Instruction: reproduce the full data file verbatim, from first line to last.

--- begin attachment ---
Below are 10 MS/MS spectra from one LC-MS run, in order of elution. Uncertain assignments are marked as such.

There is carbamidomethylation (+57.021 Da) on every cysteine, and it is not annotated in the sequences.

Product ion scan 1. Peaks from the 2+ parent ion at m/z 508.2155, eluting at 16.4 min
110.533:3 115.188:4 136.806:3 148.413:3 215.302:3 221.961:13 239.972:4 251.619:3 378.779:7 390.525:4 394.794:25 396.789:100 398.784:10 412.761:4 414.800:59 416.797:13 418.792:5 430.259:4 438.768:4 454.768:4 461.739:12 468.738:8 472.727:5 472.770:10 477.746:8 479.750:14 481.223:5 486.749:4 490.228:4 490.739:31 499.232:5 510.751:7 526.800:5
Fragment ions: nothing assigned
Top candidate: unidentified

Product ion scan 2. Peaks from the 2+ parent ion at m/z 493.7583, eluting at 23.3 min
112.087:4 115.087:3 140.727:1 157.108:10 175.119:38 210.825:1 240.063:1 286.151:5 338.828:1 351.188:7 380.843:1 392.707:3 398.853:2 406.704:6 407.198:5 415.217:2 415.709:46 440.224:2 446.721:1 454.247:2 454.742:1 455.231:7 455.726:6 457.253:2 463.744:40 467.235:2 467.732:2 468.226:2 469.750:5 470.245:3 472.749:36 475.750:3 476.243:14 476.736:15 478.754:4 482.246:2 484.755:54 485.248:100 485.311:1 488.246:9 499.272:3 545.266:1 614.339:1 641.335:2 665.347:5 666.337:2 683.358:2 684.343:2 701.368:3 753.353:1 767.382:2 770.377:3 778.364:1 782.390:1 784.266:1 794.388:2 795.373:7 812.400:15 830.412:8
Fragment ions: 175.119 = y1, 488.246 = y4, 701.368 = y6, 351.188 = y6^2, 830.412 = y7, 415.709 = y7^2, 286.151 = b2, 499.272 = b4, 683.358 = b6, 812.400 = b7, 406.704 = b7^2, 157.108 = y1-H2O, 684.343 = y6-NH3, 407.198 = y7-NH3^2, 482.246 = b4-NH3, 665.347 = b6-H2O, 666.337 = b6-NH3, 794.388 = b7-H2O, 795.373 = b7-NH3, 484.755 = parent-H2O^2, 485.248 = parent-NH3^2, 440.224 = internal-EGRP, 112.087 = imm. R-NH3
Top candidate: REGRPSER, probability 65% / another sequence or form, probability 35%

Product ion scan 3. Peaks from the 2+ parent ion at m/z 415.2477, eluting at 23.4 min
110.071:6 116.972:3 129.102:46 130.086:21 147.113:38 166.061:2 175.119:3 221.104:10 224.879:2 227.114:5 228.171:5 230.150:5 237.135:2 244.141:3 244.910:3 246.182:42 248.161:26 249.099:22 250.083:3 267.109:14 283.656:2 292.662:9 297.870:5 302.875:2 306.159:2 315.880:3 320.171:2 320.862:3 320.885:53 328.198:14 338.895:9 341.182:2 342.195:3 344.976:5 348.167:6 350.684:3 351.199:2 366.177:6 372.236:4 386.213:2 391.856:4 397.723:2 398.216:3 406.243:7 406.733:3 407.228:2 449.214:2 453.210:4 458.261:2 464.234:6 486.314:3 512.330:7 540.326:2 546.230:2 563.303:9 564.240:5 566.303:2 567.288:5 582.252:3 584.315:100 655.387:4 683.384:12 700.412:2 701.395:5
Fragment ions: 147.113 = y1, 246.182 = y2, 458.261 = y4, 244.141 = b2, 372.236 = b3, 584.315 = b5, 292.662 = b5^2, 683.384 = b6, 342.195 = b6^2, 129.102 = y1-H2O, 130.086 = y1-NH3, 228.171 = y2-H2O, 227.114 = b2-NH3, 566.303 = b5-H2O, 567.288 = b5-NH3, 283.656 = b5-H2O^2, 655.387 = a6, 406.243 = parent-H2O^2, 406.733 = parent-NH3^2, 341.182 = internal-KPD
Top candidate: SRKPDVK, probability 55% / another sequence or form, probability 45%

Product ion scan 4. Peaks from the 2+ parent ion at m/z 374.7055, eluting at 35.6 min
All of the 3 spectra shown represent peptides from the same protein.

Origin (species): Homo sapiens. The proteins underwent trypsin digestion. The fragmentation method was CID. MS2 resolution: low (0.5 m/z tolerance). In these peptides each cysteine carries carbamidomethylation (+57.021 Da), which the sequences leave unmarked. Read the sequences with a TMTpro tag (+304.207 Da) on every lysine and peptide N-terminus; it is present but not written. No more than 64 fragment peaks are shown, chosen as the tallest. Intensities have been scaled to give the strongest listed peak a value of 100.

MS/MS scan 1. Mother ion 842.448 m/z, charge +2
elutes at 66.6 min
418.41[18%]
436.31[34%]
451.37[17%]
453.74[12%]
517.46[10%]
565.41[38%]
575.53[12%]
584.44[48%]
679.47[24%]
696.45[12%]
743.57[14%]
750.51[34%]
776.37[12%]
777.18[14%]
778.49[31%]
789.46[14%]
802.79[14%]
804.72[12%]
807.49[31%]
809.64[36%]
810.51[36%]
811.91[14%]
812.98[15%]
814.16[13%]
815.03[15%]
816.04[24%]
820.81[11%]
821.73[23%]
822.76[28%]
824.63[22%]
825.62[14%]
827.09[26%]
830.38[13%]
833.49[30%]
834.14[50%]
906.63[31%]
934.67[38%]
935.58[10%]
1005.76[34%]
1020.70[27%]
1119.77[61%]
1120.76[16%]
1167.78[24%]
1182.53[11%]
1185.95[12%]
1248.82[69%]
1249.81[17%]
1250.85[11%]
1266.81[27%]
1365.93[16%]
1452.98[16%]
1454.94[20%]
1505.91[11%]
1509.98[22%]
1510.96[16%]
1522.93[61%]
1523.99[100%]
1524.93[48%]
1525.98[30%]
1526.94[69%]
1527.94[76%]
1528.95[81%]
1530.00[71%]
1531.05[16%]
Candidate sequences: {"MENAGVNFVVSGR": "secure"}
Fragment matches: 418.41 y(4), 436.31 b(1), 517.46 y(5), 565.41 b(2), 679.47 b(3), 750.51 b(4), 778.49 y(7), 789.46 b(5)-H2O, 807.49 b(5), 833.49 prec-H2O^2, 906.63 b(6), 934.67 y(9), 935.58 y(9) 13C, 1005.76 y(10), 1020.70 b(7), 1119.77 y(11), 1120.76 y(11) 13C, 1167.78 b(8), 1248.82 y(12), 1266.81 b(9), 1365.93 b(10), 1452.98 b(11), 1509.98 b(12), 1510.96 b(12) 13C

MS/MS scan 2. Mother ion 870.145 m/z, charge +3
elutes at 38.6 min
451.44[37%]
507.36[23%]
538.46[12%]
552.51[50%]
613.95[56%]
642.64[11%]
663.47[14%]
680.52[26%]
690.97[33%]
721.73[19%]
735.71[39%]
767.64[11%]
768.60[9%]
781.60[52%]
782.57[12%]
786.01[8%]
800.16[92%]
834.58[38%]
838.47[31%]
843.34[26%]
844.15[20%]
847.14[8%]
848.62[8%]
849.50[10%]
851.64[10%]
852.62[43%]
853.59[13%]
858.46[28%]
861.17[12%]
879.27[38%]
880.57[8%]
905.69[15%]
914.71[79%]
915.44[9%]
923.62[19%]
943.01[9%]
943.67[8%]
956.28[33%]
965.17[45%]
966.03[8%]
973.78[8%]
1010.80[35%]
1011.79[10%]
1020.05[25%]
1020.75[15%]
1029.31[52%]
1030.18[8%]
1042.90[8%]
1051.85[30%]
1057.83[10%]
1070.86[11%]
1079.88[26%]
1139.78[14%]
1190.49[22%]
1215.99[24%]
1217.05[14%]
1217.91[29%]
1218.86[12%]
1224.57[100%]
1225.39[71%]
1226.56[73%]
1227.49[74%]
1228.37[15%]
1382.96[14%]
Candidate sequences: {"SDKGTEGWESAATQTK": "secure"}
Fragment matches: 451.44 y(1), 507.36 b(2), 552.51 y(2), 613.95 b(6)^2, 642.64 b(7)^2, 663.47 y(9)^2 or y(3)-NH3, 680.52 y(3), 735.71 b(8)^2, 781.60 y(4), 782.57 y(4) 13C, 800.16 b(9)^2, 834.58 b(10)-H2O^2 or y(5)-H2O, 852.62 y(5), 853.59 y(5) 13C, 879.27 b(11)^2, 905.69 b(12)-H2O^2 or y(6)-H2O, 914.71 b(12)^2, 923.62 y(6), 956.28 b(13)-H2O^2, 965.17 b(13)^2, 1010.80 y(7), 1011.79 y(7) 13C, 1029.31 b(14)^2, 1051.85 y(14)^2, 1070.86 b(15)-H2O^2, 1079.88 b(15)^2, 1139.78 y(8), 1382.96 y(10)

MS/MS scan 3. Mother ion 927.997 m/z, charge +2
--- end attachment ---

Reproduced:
Below are 10 MS/MS spectra from one LC-MS run, in order of elution. Uncertain assignments are marked as such.

There is carbamidomethylation (+57.021 Da) on every cysteine, and it is not annotated in the sequences.

Product ion scan 1. Peaks from the 2+ parent ion at m/z 508.2155, eluting at 16.4 min
110.533:3 115.188:4 136.806:3 148.413:3 215.302:3 221.961:13 239.972:4 251.619:3 378.779:7 390.525:4 394.794:25 396.789:100 398.784:10 412.761:4 414.800:59 416.797:13 418.792:5 430.259:4 438.768:4 454.768:4 461.739:12 468.738:8 472.727:5 472.770:10 477.746:8 479.750:14 481.223:5 486.749:4 490.228:4 490.739:31 499.232:5 510.751:7 526.800:5
Fragment ions: nothing assigned
Top candidate: unidentified

Product ion scan 2. Peaks from the 2+ parent ion at m/z 493.7583, eluting at 23.3 min
112.087:4 115.087:3 140.727:1 157.108:10 175.119:38 210.825:1 240.063:1 286.151:5 338.828:1 351.188:7 380.843:1 392.707:3 398.853:2 406.704:6 407.198:5 415.217:2 415.709:46 440.224:2 446.721:1 454.247:2 454.742:1 455.231:7 455.726:6 457.253:2 463.744:40 467.235:2 467.732:2 468.226:2 469.750:5 470.245:3 472.749:36 475.750:3 476.243:14 476.736:15 478.754:4 482.246:2 484.755:54 485.248:100 485.311:1 488.246:9 499.272:3 545.266:1 614.339:1 641.335:2 665.347:5 666.337:2 683.358:2 684.343:2 701.368:3 753.353:1 767.382:2 770.377:3 778.364:1 782.390:1 784.266:1 794.388:2 795.373:7 812.400:15 830.412:8
Fragment ions: 175.119 = y1, 488.246 = y4, 701.368 = y6, 351.188 = y6^2, 830.412 = y7, 415.709 = y7^2, 286.151 = b2, 499.272 = b4, 683.358 = b6, 812.400 = b7, 406.704 = b7^2, 157.108 = y1-H2O, 684.343 = y6-NH3, 407.198 = y7-NH3^2, 482.246 = b4-NH3, 665.347 = b6-H2O, 666.337 = b6-NH3, 794.388 = b7-H2O, 795.373 = b7-NH3, 484.755 = parent-H2O^2, 485.248 = parent-NH3^2, 440.224 = internal-EGRP, 112.087 = imm. R-NH3
Top candidate: REGRPSER, probability 65% / another sequence or form, probability 35%

Product ion scan 3. Peaks from the 2+ parent ion at m/z 415.2477, eluting at 23.4 min
110.071:6 116.972:3 129.102:46 130.086:21 147.113:38 166.061:2 175.119:3 221.104:10 224.879:2 227.114:5 228.171:5 230.150:5 237.135:2 244.141:3 244.910:3 246.182:42 248.161:26 249.099:22 250.083:3 267.109:14 283.656:2 292.662:9 297.870:5 302.875:2 306.159:2 315.880:3 320.171:2 320.862:3 320.885:53 328.198:14 338.895:9 341.182:2 342.195:3 344.976:5 348.167:6 350.684:3 351.199:2 366.177:6 372.236:4 386.213:2 391.856:4 397.723:2 398.216:3 406.243:7 406.733:3 407.228:2 449.214:2 453.210:4 458.261:2 464.234:6 486.314:3 512.330:7 540.326:2 546.230:2 563.303:9 564.240:5 566.303:2 567.288:5 582.252:3 584.315:100 655.387:4 683.384:12 700.412:2 701.395:5
Fragment ions: 147.113 = y1, 246.182 = y2, 458.261 = y4, 244.141 = b2, 372.236 = b3, 584.315 = b5, 292.662 = b5^2, 683.384 = b6, 342.195 = b6^2, 129.102 = y1-H2O, 130.086 = y1-NH3, 228.171 = y2-H2O, 227.114 = b2-NH3, 566.303 = b5-H2O, 567.288 = b5-NH3, 283.656 = b5-H2O^2, 655.387 = a6, 406.243 = parent-H2O^2, 406.733 = parent-NH3^2, 341.182 = internal-KPD
Top candidate: SRKPDVK, probability 55% / another sequence or form, probability 45%

Product ion scan 4. Peaks from the 2+ parent ion at m/z 374.7055, eluting at 35.6 min
All of the 3 spectra shown represent peptides from the same protein.

Origin (species): Homo sapiens. The proteins underwent trypsin digestion. The fragmentation method was CID. MS2 resolution: low (0.5 m/z tolerance). In these peptides each cysteine carries carbamidomethylation (+57.021 Da), which the sequences leave unmarked. Read the sequences with a TMTpro tag (+304.207 Da) on every lysine and peptide N-terminus; it is present but not written. No more than 64 fragment peaks are shown, chosen as the tallest. Intensities have been scaled to give the strongest listed peak a value of 100.

MS/MS scan 1. Mother ion 842.448 m/z, charge +2
elutes at 66.6 min
418.41[18%]
436.31[34%]
451.37[17%]
453.74[12%]
517.46[10%]
565.41[38%]
575.53[12%]
584.44[48%]
679.47[24%]
696.45[12%]
743.57[14%]
750.51[34%]
776.37[12%]
777.18[14%]
778.49[31%]
789.46[14%]
802.79[14%]
804.72[12%]
807.49[31%]
809.64[36%]
810.51[36%]
811.91[14%]
812.98[15%]
814.16[13%]
815.03[15%]
816.04[24%]
820.81[11%]
821.73[23%]
822.76[28%]
824.63[22%]
825.62[14%]
827.09[26%]
830.38[13%]
833.49[30%]
834.14[50%]
906.63[31%]
934.67[38%]
935.58[10%]
1005.76[34%]
1020.70[27%]
1119.77[61%]
1120.76[16%]
1167.78[24%]
1182.53[11%]
1185.95[12%]
1248.82[69%]
1249.81[17%]
1250.85[11%]
1266.81[27%]
1365.93[16%]
1452.98[16%]
1454.94[20%]
1505.91[11%]
1509.98[22%]
1510.96[16%]
1522.93[61%]
1523.99[100%]
1524.93[48%]
1525.98[30%]
1526.94[69%]
1527.94[76%]
1528.95[81%]
1530.00[71%]
1531.05[16%]
Candidate sequences: {"MENAGVNFVVSGR": "secure"}
Fragment matches: 418.41 y(4), 436.31 b(1), 517.46 y(5), 565.41 b(2), 679.47 b(3), 750.51 b(4), 778.49 y(7), 789.46 b(5)-H2O, 807.49 b(5), 833.49 prec-H2O^2, 906.63 b(6), 934.67 y(9), 935.58 y(9) 13C, 1005.76 y(10), 1020.70 b(7), 1119.77 y(11), 1120.76 y(11) 13C, 1167.78 b(8), 1248.82 y(12), 1266.81 b(9), 1365.93 b(10), 1452.98 b(11), 1509.98 b(12), 1510.96 b(12) 13C

MS/MS scan 2. Mother ion 870.145 m/z, charge +3
elutes at 38.6 min
451.44[37%]
507.36[23%]
538.46[12%]
552.51[50%]
613.95[56%]
642.64[11%]
663.47[14%]
680.52[26%]
690.97[33%]
721.73[19%]
735.71[39%]
767.64[11%]
768.60[9%]
781.60[52%]
782.57[12%]
786.01[8%]
800.16[92%]
834.58[38%]
838.47[31%]
843.34[26%]
844.15[20%]
847.14[8%]
848.62[8%]
849.50[10%]
851.64[10%]
852.62[43%]
853.59[13%]
858.46[28%]
861.17[12%]
879.27[38%]
880.57[8%]
905.69[15%]
914.71[79%]
915.44[9%]
923.62[19%]
943.01[9%]
943.67[8%]
956.28[33%]
965.17[45%]
966.03[8%]
973.78[8%]
1010.80[35%]
1011.79[10%]
1020.05[25%]
1020.75[15%]
1029.31[52%]
1030.18[8%]
1042.90[8%]
1051.85[30%]
1057.83[10%]
1070.86[11%]
1079.88[26%]
1139.78[14%]
1190.49[22%]
1215.99[24%]
1217.05[14%]
1217.91[29%]
1218.86[12%]
1224.57[100%]
1225.39[71%]
1226.56[73%]
1227.49[74%]
1228.37[15%]
1382.96[14%]
Candidate sequences: {"SDKGTEGWESAATQTK": "secure"}
Fragment matches: 451.44 y(1), 507.36 b(2), 552.51 y(2), 613.95 b(6)^2, 642.64 b(7)^2, 663.47 y(9)^2 or y(3)-NH3, 680.52 y(3), 735.71 b(8)^2, 781.60 y(4), 782.57 y(4) 13C, 800.16 b(9)^2, 834.58 b(10)-H2O^2 or y(5)-H2O, 852.62 y(5), 853.59 y(5) 13C, 879.27 b(11)^2, 905.69 b(12)-H2O^2 or y(6)-H2O, 914.71 b(12)^2, 923.62 y(6), 956.28 b(13)-H2O^2, 965.17 b(13)^2, 1010.80 y(7), 1011.79 y(7) 13C, 1029.31 b(14)^2, 1051.85 y(14)^2, 1070.86 b(15)-H2O^2, 1079.88 b(15)^2, 1139.78 y(8), 1382.96 y(10)

MS/MS scan 3. Mother ion 927.997 m/z, charge +2